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Characteristics of patients who received helicopter emergency medical services in Japan from 2012 to 2019: a retrospective analysis of data from Tochigi Prefecture

Abstract

Background

Helicopter Emergency Medical Services (HEMS) has been in operation in Japan since 2001, allowing patients almost anywhere in the nation to receive on-scene emergency treatment from physicians. However, there is insufficient literature on the characteristics of the patients who use Japanese HEMS. Thus, this study aimed to investigate the overall characteristics of patients receiving HEMS care within a single prefecture in Japan.

Methods

We retrospectively analyzed the data of 5163 patients—in Tochigi Prefecture—who received HEMS care from 2012 to 2019. Descriptive statistics were used to analyze the following aspects of care: diagnosis, severity, background characteristics, geographical and environmental variables, immediate pre-hospital intervention, transportation type, and short-term clinical outcomes.

Results

Among 7370 HEMS requests received during the study period, treatment was provided to 5163 patients (1.8 cases per day; 3489 men [67.6%]). Nearly 55% (n = 2856) of patients were aged above 60 years. Age peaks were observed at 0–9 years and 60–69 years. The median distance from the base hospital to the site was 26.7 km. The age-standardized rate of HEMS treatment was 30.3 patients per 100,000 people. Cases of trauma and cardiovascular diseases were the most common (65.3%). Most individuals aged 0–9 years and 60–69 years had neurological disease (seizures accounted for 80.5% of this group) and cardiovascular disease, respectively. The number of patients was similar across all four seasons. After immediate pre-hospital intervention, 81.6% of patients receiving HEMS care were transferred by the helicopter ambulance (53.4% and 28.2% to the base hospital and to other hospitals, respectively). Overall, 56.6% of patients receiving HEMS care were transferred to the base hospital, and the short-term recovery rate was above 75%. Intravenous drip and oxygen administration were the most common pre-hospital interventions (93.1% and 72.7%, respectively).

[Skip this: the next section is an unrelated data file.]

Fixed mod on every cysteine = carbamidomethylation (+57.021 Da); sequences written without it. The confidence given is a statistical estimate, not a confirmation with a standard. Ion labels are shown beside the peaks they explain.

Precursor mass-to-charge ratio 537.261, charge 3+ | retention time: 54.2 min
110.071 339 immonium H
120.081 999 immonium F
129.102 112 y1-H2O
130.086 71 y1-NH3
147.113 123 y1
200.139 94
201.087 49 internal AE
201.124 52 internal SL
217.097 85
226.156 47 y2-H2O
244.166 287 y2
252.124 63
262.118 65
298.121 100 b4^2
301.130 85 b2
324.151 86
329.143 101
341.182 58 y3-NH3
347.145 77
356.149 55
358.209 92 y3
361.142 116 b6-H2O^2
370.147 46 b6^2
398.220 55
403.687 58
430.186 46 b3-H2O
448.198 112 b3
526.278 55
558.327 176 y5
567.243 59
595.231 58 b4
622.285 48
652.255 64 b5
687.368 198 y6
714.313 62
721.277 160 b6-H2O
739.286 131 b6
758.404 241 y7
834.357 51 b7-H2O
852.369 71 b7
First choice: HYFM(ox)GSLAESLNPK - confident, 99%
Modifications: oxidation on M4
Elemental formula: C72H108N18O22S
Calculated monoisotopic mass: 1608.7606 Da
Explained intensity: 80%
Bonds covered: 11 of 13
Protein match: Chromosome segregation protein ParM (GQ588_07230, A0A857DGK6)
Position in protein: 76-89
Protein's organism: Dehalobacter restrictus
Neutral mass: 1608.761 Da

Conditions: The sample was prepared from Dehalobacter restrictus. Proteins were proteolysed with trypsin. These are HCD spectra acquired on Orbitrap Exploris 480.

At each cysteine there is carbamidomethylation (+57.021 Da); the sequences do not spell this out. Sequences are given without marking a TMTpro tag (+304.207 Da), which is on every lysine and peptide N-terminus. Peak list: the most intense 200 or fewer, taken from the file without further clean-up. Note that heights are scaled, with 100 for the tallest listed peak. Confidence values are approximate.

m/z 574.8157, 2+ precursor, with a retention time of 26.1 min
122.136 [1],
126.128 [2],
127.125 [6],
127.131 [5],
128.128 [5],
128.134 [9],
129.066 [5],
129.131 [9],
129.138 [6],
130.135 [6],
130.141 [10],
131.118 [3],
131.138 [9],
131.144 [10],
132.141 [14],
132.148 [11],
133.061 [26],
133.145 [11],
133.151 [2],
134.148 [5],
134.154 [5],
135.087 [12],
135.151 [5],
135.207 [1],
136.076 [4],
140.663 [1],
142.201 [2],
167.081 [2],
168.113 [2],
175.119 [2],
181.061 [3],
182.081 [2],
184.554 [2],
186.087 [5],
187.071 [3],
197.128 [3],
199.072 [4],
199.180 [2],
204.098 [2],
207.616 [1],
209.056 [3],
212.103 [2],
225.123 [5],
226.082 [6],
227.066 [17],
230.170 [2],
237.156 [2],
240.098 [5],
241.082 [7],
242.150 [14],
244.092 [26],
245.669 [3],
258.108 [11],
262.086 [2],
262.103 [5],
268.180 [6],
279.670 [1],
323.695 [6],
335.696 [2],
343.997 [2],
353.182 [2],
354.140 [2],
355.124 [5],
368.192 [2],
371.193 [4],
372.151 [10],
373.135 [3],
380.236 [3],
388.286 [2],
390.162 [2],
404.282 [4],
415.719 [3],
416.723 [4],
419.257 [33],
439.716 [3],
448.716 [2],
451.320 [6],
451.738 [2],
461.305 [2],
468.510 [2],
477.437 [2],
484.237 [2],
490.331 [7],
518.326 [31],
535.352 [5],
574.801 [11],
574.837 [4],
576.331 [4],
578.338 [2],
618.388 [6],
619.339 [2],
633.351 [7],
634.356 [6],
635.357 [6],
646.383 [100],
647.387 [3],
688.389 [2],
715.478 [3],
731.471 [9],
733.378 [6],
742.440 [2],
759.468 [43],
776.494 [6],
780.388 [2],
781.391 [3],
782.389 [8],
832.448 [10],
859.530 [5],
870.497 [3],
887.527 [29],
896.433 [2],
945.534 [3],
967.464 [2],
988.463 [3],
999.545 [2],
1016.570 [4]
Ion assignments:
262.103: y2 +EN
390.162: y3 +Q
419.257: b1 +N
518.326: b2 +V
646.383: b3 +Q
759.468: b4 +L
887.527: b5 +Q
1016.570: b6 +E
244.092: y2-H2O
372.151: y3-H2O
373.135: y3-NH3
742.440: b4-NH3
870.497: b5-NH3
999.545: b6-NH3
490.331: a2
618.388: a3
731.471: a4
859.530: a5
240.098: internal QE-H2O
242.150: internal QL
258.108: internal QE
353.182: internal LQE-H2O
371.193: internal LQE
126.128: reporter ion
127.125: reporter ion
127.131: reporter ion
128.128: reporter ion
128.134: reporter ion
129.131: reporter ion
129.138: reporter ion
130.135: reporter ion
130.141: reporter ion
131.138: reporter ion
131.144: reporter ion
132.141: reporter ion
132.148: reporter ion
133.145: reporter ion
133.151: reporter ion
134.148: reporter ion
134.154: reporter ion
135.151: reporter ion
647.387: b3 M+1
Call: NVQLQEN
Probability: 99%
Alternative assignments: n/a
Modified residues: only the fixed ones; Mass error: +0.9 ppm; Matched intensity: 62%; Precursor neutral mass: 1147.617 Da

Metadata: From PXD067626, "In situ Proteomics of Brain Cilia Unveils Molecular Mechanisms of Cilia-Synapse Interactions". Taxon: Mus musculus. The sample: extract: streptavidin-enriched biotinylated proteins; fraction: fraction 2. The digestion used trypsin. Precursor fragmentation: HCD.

Conclusions

This study is the first to describe the overall characteristics of HEMS patients using comprehensive data of all HEMS patients in one prefecture in Japan. Further research using both local- and national-level data is needed to accelerate the understanding of the benefits of HEMS.

Background

Helicopter emergency medical services (HEMS), which was initially launched in Germany and the U.S.A. in 1970, has now been adopted worldwide to meet the needs of urgent and severe emergency conditions [1,2,3]. Globally, approximately 2750 helicopters associated with HEMS provide emergency medical care for exogenous emergencies (e.g., trauma, toxicosis, and anaphylaxis) and endogenous emergencies (e.g., cardiovascular diseases) within 30 min.